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Study: Shale drilling is environmentally harmful

FINGER LAKES—According to a Cornell University study, published in the May issue of Climate Change Letters, drilling for Marcellus Shale is more harmful to the environment than coal, diesel oil, or conventional gas due to methane gas.
According to Cornell University, it is the first peer-reviewed study on this subject.  It was written by Robert Howarth, Professor of Ecology and Environmental Biology, Tony Ingraffea, the Dwight C. Baum Professor of Engineering, and Renee Santoro, a research technician in ecology and evolutionary biology.
Howarth said the study was initiated based on gas companies’ claims that Marcellus Shale is clean energy.  However, he said upon looking into it, there were no studies to back up that claim.
“The large GHG (greenhouse gas) footprint of shale gas undercuts the logic of its use as a bridging fuel over coming decades, if the goal is to reduce global warming,” findings read in the conclusion.  “We do not intend that our study be used to justify the continued use of either oil or coal, but rather to demonstrate that substituting shale gas for these other fossil fuels may not have the desired effect of mitigating climate warming.”
The specific focus is methane gas being released into the atmosphere.  The study says high estimates of drilling for Marcellus Shale may release more methane in a 20-year timeline than other energy sources do.  The paper also says these methane emissions during the lifetime of a shale gas well are at least 30 percent more than those from conventional gas. The higher emissions occur at the time wells are hydraulically fractured - as methane escapes from flow-back return fluids - and during drill out following the fracturing.  Howarth said between 3.6 and 7.9 percent of methane leaks are within the first week of hydrofracking.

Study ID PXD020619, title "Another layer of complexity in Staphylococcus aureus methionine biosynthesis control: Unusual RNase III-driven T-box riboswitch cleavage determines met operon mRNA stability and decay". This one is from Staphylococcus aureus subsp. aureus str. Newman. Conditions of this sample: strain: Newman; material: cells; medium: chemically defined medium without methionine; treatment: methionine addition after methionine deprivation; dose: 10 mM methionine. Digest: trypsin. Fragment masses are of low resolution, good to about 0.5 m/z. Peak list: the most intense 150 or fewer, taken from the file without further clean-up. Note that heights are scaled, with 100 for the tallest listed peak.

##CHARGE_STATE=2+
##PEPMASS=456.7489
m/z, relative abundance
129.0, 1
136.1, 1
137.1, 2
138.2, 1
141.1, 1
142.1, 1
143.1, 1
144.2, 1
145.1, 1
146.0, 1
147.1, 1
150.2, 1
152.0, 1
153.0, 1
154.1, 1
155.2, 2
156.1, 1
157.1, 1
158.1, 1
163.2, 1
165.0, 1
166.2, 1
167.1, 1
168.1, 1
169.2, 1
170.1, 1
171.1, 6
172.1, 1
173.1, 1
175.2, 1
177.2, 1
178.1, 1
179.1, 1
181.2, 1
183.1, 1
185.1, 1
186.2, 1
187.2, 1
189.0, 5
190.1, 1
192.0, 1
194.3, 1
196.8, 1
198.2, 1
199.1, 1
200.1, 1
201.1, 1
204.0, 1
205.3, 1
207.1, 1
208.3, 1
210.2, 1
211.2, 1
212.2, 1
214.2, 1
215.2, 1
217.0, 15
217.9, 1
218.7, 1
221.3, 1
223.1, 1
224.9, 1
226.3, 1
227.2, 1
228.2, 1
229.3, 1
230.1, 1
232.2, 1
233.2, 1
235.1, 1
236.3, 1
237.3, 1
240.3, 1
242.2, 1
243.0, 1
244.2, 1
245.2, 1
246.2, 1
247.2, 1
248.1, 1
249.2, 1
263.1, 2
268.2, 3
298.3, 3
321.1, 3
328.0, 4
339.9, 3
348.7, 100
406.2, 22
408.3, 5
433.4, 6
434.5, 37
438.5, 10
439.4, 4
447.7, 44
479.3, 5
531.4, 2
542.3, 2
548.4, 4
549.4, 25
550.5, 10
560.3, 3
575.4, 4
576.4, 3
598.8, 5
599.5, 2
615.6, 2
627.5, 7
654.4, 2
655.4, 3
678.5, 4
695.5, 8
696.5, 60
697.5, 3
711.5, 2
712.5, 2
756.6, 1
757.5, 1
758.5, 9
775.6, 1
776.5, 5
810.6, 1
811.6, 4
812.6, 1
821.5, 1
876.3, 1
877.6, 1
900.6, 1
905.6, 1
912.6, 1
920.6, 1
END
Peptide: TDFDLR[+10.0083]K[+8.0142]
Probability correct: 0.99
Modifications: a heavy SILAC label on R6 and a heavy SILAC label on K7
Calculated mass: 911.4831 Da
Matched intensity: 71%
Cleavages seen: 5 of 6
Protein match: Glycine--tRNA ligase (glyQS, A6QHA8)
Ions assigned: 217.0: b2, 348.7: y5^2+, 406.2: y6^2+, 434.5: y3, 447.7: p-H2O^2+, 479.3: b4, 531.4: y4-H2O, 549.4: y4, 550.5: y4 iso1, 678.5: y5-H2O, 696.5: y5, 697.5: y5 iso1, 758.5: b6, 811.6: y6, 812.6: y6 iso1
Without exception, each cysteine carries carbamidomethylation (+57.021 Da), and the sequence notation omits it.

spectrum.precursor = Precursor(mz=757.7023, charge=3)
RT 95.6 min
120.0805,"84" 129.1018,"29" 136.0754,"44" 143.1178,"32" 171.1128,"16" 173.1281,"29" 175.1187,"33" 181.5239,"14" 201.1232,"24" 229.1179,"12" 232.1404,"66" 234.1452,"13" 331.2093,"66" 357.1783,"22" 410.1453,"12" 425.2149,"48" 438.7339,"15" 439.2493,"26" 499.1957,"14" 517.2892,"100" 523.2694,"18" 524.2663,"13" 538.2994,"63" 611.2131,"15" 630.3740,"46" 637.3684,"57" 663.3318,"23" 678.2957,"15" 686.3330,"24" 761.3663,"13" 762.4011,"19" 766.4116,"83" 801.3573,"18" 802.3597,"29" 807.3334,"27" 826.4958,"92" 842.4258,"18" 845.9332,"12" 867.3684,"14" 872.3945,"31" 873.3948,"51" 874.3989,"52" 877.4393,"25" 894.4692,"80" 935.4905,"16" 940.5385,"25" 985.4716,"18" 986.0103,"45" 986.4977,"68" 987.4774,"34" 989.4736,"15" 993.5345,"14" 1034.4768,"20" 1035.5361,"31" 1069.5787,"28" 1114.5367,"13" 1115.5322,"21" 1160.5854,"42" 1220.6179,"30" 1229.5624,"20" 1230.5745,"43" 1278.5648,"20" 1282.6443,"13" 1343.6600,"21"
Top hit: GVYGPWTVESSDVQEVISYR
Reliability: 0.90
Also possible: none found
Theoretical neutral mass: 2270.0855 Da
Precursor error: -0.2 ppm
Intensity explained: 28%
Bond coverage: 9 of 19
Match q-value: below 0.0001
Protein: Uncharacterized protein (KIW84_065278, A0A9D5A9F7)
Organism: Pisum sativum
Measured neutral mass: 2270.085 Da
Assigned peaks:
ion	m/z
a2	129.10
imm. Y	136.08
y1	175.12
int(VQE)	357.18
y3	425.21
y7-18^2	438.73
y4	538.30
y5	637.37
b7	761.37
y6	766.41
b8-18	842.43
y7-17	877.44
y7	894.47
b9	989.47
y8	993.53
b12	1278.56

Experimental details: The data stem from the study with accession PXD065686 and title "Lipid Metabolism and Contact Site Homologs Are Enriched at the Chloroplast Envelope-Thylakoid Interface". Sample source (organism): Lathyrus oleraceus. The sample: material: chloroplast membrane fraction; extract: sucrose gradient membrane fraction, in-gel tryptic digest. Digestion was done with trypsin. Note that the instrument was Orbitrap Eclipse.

The study says methane is so potent because it is a powerful greenhouse gas, with a global warming potential that is far greater than that of carbon dioxide. Methane contributes substantially to the greenhouse gas footprint of shale gas on shorter time scales, dominating it on a 20-year time horizon.
At the end of the study, the researchers say it may be possible to reduce methane emissions through use of better storage tanks and compressors and through improved monitoring for leaks.
The study is available online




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